Digital transformation has emerged as among the most important issue of this century for the leadership. Whether their companies can survive technological disruption, leverage Big Data or artificial intelligence and chase a new vision for the company as a digital leader has become a key decisive factor of their success. And this is the same trend in all industries from education to energy, from banking to healthcare. Even the governments have not remained untouched of this transformation.
According to recent research by Alix Partners and MIT, companies that have bridged such a “digital divide” are generating net income that is 15% higher than their competitors. CEOs recently interviewed by McKinsey said that they believe technology can improve business growth and productivity enough to lift profits and shareholder value by as much as 50% in the years ahead.
Successful leaders are making breakthrough innovations and creating market-changing products and services for their companies, thanks to the transformational technologies—especially the potent combination of big data, artificial intelligence and machine learning to understand and serve their customers like never before.
According to a recent study by the World Economic Forum, Digital transformation of industries could contribute as much as $100 trillion in combined value for both industry and society by 2025. That includes a potential value of $12.7 billion from the digital overhaul of just four industries: automotive, consumer, electricity and logistics.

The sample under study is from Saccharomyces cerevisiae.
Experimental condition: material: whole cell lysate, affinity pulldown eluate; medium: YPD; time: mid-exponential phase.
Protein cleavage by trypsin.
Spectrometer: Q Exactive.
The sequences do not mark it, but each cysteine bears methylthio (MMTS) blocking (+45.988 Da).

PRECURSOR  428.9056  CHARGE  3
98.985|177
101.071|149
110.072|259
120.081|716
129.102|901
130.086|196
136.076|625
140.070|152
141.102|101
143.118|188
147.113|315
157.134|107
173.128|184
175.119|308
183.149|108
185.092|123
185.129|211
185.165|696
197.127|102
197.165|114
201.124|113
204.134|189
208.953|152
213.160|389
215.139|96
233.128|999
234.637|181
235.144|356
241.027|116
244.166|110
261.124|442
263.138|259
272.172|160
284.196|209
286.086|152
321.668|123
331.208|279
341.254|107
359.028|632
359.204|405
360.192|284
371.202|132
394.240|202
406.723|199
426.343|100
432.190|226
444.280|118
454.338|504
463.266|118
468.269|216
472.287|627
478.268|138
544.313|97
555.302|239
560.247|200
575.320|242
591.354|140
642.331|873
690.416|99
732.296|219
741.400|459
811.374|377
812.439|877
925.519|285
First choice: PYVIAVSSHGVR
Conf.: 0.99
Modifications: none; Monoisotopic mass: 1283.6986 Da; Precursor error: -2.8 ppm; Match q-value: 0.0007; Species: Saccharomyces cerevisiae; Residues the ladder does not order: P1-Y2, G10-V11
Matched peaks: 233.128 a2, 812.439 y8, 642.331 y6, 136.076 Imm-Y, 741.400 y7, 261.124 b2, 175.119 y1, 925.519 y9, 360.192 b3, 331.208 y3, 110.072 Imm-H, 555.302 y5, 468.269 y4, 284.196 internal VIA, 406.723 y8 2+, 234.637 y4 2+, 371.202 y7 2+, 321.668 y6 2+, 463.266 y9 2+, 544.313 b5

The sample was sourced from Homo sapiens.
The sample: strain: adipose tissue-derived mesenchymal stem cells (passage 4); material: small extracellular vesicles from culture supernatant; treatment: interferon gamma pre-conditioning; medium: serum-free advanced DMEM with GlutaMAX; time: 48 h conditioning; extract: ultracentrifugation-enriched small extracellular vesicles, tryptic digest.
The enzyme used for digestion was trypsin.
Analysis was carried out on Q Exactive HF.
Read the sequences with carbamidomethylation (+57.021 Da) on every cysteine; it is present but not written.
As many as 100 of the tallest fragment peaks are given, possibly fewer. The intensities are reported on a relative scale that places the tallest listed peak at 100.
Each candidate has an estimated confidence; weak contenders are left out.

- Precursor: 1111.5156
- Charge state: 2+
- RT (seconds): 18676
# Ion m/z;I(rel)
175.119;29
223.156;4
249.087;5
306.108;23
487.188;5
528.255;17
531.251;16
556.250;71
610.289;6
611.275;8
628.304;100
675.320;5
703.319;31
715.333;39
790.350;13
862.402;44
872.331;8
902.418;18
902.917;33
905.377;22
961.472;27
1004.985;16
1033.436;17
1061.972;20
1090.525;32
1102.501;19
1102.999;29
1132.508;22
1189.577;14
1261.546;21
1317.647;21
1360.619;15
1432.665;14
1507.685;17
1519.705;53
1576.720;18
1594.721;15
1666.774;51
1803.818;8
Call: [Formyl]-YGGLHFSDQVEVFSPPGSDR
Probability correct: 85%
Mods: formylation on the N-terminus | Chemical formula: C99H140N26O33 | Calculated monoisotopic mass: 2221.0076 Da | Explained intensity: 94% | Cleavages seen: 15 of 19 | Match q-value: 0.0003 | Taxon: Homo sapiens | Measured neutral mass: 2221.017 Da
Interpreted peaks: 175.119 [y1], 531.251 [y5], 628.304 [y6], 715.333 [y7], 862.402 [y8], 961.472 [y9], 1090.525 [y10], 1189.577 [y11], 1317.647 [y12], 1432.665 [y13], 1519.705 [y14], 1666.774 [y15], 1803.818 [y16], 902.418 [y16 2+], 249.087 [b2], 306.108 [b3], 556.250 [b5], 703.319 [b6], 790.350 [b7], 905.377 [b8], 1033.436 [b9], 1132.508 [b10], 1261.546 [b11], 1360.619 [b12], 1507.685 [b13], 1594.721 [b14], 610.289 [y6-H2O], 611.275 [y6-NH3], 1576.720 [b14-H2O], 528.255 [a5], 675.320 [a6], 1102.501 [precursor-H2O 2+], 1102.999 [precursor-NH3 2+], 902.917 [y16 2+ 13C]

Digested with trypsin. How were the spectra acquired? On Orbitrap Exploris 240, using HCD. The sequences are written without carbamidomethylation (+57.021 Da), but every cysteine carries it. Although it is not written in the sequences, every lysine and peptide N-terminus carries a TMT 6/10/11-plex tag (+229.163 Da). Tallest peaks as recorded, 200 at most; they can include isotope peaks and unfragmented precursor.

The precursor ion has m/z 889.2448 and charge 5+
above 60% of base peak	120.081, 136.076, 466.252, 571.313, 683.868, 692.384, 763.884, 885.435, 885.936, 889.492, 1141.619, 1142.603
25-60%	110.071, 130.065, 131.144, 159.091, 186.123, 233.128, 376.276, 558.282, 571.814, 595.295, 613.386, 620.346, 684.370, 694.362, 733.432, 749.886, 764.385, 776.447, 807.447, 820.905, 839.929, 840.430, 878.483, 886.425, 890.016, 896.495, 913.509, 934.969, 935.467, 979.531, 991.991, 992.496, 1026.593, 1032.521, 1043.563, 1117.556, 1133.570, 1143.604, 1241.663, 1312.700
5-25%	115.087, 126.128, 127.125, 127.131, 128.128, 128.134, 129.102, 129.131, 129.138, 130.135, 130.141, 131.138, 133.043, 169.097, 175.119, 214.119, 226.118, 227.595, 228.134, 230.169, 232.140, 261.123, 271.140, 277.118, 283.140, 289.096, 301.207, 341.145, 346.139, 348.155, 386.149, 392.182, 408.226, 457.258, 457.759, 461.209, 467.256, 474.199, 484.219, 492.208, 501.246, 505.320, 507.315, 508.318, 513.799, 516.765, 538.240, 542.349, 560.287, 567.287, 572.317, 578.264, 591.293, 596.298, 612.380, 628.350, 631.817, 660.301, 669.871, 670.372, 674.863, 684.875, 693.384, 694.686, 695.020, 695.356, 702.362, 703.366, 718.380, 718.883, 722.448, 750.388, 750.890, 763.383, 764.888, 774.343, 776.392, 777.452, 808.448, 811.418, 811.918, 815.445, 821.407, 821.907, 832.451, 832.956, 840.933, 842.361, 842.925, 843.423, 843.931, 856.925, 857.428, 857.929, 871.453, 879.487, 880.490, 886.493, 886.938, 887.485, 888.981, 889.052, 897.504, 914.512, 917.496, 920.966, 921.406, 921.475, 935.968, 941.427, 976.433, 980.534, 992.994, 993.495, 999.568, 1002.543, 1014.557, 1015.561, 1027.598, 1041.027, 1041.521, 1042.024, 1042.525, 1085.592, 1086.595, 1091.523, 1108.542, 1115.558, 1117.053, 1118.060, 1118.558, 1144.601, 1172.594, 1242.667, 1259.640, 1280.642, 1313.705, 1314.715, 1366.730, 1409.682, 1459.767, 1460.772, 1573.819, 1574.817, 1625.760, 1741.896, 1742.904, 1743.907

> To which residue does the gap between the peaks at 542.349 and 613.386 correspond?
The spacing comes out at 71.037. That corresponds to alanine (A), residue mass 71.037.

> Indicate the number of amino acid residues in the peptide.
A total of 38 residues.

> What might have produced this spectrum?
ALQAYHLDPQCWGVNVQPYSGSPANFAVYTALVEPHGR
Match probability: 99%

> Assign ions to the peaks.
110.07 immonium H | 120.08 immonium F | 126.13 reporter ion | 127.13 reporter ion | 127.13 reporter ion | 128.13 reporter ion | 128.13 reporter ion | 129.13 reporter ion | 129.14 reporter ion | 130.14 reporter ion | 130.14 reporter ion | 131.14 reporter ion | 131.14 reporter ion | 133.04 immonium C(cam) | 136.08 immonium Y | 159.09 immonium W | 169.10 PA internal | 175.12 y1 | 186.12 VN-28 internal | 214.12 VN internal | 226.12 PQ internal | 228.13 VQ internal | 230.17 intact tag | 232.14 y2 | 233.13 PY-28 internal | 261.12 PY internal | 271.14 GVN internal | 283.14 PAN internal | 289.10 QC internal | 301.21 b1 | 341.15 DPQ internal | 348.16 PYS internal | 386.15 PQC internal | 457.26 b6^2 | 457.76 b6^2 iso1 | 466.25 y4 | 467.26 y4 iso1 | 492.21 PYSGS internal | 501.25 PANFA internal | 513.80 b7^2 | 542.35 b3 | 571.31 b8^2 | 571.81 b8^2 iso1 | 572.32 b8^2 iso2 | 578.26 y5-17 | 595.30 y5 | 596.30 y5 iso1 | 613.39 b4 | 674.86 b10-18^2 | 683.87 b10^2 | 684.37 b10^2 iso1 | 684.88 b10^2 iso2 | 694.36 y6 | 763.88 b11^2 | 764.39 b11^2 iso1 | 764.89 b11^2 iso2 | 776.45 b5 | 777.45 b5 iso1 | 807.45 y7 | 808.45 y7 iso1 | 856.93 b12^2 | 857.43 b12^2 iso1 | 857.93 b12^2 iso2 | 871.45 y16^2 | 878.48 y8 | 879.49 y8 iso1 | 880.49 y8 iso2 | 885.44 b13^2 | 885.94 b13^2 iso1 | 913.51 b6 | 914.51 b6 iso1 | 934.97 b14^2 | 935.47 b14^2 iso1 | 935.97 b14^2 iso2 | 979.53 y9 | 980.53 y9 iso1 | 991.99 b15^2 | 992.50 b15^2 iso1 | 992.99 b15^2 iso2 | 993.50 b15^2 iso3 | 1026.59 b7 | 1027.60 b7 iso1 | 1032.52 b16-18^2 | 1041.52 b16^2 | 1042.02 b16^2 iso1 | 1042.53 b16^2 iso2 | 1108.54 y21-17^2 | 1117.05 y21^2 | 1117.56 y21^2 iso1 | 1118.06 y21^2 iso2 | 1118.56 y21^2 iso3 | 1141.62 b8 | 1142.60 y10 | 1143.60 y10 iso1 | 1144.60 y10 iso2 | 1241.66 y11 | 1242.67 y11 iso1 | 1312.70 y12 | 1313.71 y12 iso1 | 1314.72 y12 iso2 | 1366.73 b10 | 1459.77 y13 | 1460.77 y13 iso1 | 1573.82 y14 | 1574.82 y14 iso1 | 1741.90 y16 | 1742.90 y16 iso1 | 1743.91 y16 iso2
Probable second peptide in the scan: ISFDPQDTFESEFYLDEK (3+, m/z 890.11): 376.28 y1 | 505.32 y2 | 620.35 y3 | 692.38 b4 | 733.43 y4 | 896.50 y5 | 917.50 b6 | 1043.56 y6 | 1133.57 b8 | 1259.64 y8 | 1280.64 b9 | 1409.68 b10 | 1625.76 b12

Considering the fast paced technological advancements and tough competition (from startups and entrepreneurs), digital transformation needs a sense of urgency, but it is time to think about digital transformation in the context of value creation and examine the different options not only based on increasing revenues and reducing costs, but rather on evaluating and shaping the digital transformation in the context of increasing people’s (customers, employees, vendors, consultants and all stakeholders) values as well as cultural values. Simply reducing people efforts and transaction times, while important, are often considered as obvious factors and do not convert to much profitability. Leadership should form the strategies and road map to add value in the digital transformation era. Or, they risk delivering the most advanced digital platforms while ignoring their profits and financial sustainability.